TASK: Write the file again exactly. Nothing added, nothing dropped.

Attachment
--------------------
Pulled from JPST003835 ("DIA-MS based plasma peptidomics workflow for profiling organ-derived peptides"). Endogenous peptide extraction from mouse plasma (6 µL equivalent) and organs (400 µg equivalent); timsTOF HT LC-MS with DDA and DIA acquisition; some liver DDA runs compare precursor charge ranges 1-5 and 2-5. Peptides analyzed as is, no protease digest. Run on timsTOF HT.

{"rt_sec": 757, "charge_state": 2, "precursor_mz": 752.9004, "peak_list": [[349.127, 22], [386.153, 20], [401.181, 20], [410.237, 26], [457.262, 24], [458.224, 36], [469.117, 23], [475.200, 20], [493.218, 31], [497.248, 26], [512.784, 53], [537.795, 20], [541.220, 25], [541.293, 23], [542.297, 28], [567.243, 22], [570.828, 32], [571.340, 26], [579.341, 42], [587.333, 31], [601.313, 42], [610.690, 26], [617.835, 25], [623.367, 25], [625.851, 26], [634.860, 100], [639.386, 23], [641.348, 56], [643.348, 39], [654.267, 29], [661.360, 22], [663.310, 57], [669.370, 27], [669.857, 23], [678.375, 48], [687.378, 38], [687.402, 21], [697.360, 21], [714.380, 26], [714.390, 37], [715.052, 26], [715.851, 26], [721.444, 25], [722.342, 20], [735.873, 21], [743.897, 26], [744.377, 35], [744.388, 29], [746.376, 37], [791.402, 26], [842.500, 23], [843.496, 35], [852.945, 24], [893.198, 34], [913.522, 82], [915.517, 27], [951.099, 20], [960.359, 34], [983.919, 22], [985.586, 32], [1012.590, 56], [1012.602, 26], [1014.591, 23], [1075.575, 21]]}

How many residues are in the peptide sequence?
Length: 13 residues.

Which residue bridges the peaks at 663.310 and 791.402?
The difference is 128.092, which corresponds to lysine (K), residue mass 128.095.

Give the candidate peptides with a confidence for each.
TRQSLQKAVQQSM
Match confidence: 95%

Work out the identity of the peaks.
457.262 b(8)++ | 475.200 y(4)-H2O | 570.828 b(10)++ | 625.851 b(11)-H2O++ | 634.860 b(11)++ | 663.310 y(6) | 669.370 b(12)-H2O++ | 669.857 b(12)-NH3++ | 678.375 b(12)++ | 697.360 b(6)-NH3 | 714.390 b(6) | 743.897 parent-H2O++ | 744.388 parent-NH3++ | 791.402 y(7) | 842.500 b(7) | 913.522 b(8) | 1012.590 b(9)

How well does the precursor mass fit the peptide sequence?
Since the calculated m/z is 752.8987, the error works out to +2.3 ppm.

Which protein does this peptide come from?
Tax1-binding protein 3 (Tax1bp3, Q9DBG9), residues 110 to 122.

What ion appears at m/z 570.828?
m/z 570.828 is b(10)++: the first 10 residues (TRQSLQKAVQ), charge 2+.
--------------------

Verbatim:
Pulled from JPST003835 ("DIA-MS based plasma peptidomics workflow for profiling organ-derived peptides"). Endogenous peptide extraction from mouse plasma (6 µL equivalent) and organs (400 µg equivalent); timsTOF HT LC-MS with DDA and DIA acquisition; some liver DDA runs compare precursor charge ranges 1-5 and 2-5. Peptides analyzed as is, no protease digest. Run on timsTOF HT.

{"rt_sec": 757, "charge_state": 2, "precursor_mz": 752.9004, "peak_list": [[349.127, 22], [386.153, 20], [401.181, 20], [410.237, 26], [457.262, 24], [458.224, 36], [469.117, 23], [475.200, 20], [493.218, 31], [497.248, 26], [512.784, 53], [537.795, 20], [541.220, 25], [541.293, 23], [542.297, 28], [567.243, 22], [570.828, 32], [571.340, 26], [579.341, 42], [587.333, 31], [601.313, 42], [610.690, 26], [617.835, 25], [623.367, 25], [625.851, 26], [634.860, 100], [639.386, 23], [641.348, 56], [643.348, 39], [654.267, 29], [661.360, 22], [663.310, 57], [669.370, 27], [669.857, 23], [678.375, 48], [687.378, 38], [687.402, 21], [697.360, 21], [714.380, 26], [714.390, 37], [715.052, 26], [715.851, 26], [721.444, 25], [722.342, 20], [735.873, 21], [743.897, 26], [744.377, 35], [744.388, 29], [746.376, 37], [791.402, 26], [842.500, 23], [843.496, 35], [852.945, 24], [893.198, 34], [913.522, 82], [915.517, 27], [951.099, 20], [960.359, 34], [983.919, 22], [985.586, 32], [1012.590, 56], [1012.602, 26], [1014.591, 23], [1075.575, 21]]}

How many residues are in the peptide sequence?
Length: 13 residues.

Which residue bridges the peaks at 663.310 and 791.402?
The difference is 128.092, which corresponds to lysine (K), residue mass 128.095.

Give the candidate peptides with a confidence for each.
TRQSLQKAVQQSM
Match confidence: 95%

Work out the identity of the peaks.
457.262 b(8)++ | 475.200 y(4)-H2O | 570.828 b(10)++ | 625.851 b(11)-H2O++ | 634.860 b(11)++ | 663.310 y(6) | 669.370 b(12)-H2O++ | 669.857 b(12)-NH3++ | 678.375 b(12)++ | 697.360 b(6)-NH3 | 714.390 b(6) | 743.897 parent-H2O++ | 744.388 parent-NH3++ | 791.402 y(7) | 842.500 b(7) | 913.522 b(8) | 1012.590 b(9)

How well does the precursor mass fit the peptide sequence?
Since the calculated m/z is 752.8987, the error works out to +2.3 ppm.

Which protein does this peptide come from?
Tax1-binding protein 3 (Tax1bp3, Q9DBG9), residues 110 to 122.

What ion appears at m/z 570.828?
m/z 570.828 is b(10)++: the first 10 residues (TRQSLQKAVQ), charge 2+.